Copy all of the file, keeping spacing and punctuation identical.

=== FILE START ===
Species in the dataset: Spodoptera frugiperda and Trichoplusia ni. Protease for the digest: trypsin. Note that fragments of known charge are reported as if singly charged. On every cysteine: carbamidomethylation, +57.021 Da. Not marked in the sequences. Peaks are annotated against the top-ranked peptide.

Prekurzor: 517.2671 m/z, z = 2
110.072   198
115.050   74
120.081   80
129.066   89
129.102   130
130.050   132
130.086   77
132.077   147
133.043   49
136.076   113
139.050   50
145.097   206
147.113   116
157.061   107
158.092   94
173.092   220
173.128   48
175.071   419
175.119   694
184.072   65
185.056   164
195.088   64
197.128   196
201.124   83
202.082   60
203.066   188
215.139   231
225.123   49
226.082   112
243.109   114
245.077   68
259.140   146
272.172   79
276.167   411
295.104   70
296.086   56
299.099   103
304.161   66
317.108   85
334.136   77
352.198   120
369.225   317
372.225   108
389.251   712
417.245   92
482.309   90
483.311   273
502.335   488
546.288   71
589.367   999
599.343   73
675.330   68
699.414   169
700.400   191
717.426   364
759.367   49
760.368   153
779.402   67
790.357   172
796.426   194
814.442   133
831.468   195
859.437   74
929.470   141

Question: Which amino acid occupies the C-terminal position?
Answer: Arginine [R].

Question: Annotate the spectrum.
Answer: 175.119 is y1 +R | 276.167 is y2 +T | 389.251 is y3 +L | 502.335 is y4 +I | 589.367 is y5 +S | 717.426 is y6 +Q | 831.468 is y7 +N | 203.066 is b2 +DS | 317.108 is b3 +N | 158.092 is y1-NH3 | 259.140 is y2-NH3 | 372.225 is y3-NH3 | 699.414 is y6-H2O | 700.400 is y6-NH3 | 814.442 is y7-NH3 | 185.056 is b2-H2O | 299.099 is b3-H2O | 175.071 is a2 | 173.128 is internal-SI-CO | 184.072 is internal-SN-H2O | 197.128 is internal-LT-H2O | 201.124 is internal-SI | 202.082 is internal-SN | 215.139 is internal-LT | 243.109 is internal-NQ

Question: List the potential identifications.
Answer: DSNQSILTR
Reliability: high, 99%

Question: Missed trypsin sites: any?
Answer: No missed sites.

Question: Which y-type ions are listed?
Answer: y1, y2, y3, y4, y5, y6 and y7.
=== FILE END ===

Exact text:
Species in the dataset: Spodoptera frugiperda and Trichoplusia ni. Protease for the digest: trypsin. Note that fragments of known charge are reported as if singly charged. On every cysteine: carbamidomethylation, +57.021 Da. Not marked in the sequences. Peaks are annotated against the top-ranked peptide.

Prekurzor: 517.2671 m/z, z = 2
110.072   198
115.050   74
120.081   80
129.066   89
129.102   130
130.050   132
130.086   77
132.077   147
133.043   49
136.076   113
139.050   50
145.097   206
147.113   116
157.061   107
158.092   94
173.092   220
173.128   48
175.071   419
175.119   694
184.072   65
185.056   164
195.088   64
197.128   196
201.124   83
202.082   60
203.066   188
215.139   231
225.123   49
226.082   112
243.109   114
245.077   68
259.140   146
272.172   79
276.167   411
295.104   70
296.086   56
299.099   103
304.161   66
317.108   85
334.136   77
352.198   120
369.225   317
372.225   108
389.251   712
417.245   92
482.309   90
483.311   273
502.335   488
546.288   71
589.367   999
599.343   73
675.330   68
699.414   169
700.400   191
717.426   364
759.367   49
760.368   153
779.402   67
790.357   172
796.426   194
814.442   133
831.468   195
859.437   74
929.470   141

Question: Which amino acid occupies the C-terminal position?
Answer: Arginine [R].

Question: Annotate the spectrum.
Answer: 175.119 is y1 +R | 276.167 is y2 +T | 389.251 is y3 +L | 502.335 is y4 +I | 589.367 is y5 +S | 717.426 is y6 +Q | 831.468 is y7 +N | 203.066 is b2 +DS | 317.108 is b3 +N | 158.092 is y1-NH3 | 259.140 is y2-NH3 | 372.225 is y3-NH3 | 699.414 is y6-H2O | 700.400 is y6-NH3 | 814.442 is y7-NH3 | 185.056 is b2-H2O | 299.099 is b3-H2O | 175.071 is a2 | 173.128 is internal-SI-CO | 184.072 is internal-SN-H2O | 197.128 is internal-LT-H2O | 201.124 is internal-SI | 202.082 is internal-SN | 215.139 is internal-LT | 243.109 is internal-NQ

Question: List the potential identifications.
Answer: DSNQSILTR
Reliability: high, 99%

Question: Missed trypsin sites: any?
Answer: No missed sites.

Question: Which y-type ions are listed?
Answer: y1, y2, y3, y4, y5, y6 and y7.